Lately, during my autocross runs, I’ve found myself sliding around in my seat during the hard cornering. I’ve had to brace my legs against the door and transmission tunnel. I’ve also been using my arms to keep in position when all they should be doing is steering (and a single shift). A snug fitting fixed back race seat would keep me locked in position, and shed a good amount a weight. Sounds like a win-win!
As you can see, my stock seat has seen better days! The thing is an overbuilt beast with three electric motors for seat adjustment plus heating elements. The stock seat weighed in at 58lbs!
After doing quite a bit of research, I understood the type of seat that I wanted and the general dimensions that would fit in the car. I settled on a fixed back FRP (fiberglass reinforced polymer) seat design. A fixed back seat is stronger and lighter weight than a reclining style seat. Using a FRP design, as opposed to a tube frame, also brings lighter weight and the added benefit of being able to side mount the seat (as opposed to bottom mount). Side mounting a race seat allows the seat to be mounted as low as possible in the car and thus allows more room for a helmeted head.
I proceeded the search for the right seat on many different websites, for both new and used seats, to find one that met all my requirements while not blowing the budget. I’m not using this for endurance racing or to meet FIA standards so a $1000+ seat isn’t necessary. I finally settled on the SP2 seat from Sonic Motor. In my excitement to get my seat installed after receiving it I forgot to take proper pictures of it so you’ll just have to see the pictures above from the Sonic Motor website.
You can see that this is a fixed back FRP style seat with side mount brackets already installed from the factory (somewhat rare). The seat also came with sliders but to me that just added weight so I’m not using those. The seat weighed in at 24lbs (including the side mounts) so that’s quite the weight savings!
Now to the issue of getting the seat safely mounted without spending more on mounts than the seat itself! You can buy specialized BMW E36 racing seat mounts that would fit a variety of seats (such as at VAC Motorsports) but they just looked like too much added weight and something I could probably make myself. After looking at how the stock seat was mounted, I devised a plan to use 1/4″ thick steel plates (both 1.5″ and 3″ wide) and grade 8 bolts/nuts purchased from Lowes. The plates ended up being 4.5lbs when cut to the proper size.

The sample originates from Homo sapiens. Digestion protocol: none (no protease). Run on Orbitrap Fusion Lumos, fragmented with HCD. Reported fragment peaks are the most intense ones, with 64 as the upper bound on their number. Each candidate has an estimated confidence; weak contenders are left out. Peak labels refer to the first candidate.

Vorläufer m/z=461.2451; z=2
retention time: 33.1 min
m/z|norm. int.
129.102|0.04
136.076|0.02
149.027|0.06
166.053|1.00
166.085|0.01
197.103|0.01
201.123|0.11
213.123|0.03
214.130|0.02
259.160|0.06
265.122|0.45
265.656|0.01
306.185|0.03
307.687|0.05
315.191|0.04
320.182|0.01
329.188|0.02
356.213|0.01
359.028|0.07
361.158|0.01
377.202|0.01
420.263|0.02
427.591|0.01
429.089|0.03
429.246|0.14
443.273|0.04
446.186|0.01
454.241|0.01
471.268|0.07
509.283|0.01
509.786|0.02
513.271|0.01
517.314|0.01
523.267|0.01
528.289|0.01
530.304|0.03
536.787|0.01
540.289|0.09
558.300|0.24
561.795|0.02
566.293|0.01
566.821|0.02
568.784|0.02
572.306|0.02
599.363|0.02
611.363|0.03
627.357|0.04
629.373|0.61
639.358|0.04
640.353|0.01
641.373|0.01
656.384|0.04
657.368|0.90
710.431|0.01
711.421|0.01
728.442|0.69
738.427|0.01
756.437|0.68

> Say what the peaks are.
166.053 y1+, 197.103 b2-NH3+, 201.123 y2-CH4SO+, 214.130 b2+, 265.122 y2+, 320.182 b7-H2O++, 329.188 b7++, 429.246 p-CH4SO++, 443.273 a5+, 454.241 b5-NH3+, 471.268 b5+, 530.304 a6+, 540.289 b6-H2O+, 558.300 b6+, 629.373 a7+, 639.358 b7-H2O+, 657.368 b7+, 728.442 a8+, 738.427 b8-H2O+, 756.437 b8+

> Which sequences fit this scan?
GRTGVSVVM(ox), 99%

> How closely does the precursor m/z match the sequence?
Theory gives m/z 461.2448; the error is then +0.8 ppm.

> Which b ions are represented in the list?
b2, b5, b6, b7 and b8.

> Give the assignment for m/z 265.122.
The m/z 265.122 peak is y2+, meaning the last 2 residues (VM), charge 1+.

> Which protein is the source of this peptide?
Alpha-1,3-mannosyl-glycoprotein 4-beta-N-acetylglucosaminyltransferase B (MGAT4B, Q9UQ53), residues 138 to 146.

In the picture above, you can see how I cut, mounted and drilled holes in the plates for the race seat side mounts. You can also see that the stock seat mount locations are spaced too far apart to simply mount the new seat in the same place, thus the need for the steel adapter plates. Luckily, the stock seat mount pedestals are rather large and flat across the top so both the front and rear plates sit level and are supported along enough of the span so that they don’t flex.
The next step was to figure out how to mount the stock seat-belt receptacle to the new seat (I’m still using stock seatbelts at this time). I just wanted to reuse the stock receptacle as that looked to be both the safest and lowest cost solution. The stock BMW E36 seat belt receptacle is a “V” shape and contains a tensioning device in the lower horizontal section. I was able to remove the entire thing from the stock seat by simply removing two specialized bolts. I then just drilled two appropriate holes in the SP2 seat side mounts and installed the receptacle with new grade 8 hardware. Easy and safe!
Here’s the seat installed in the car. Just ignore the general lack of an interior for now as that’s a future blog post all in itself! The seating position is perfect for me. Both comfortable and correctly aligned with the steering wheel and pedals. It’s incredibly solidly mounted with absolutely no movement at all in any direction.
Though it wasn’t a drop-in replacement, getting a fixed back race seat installed has given me a superior driving foundation while removing nearly 30 lbs of weight from the E36. Well worth it!
Stayed tuned to learn more about what the heck is going on in the interior of the car…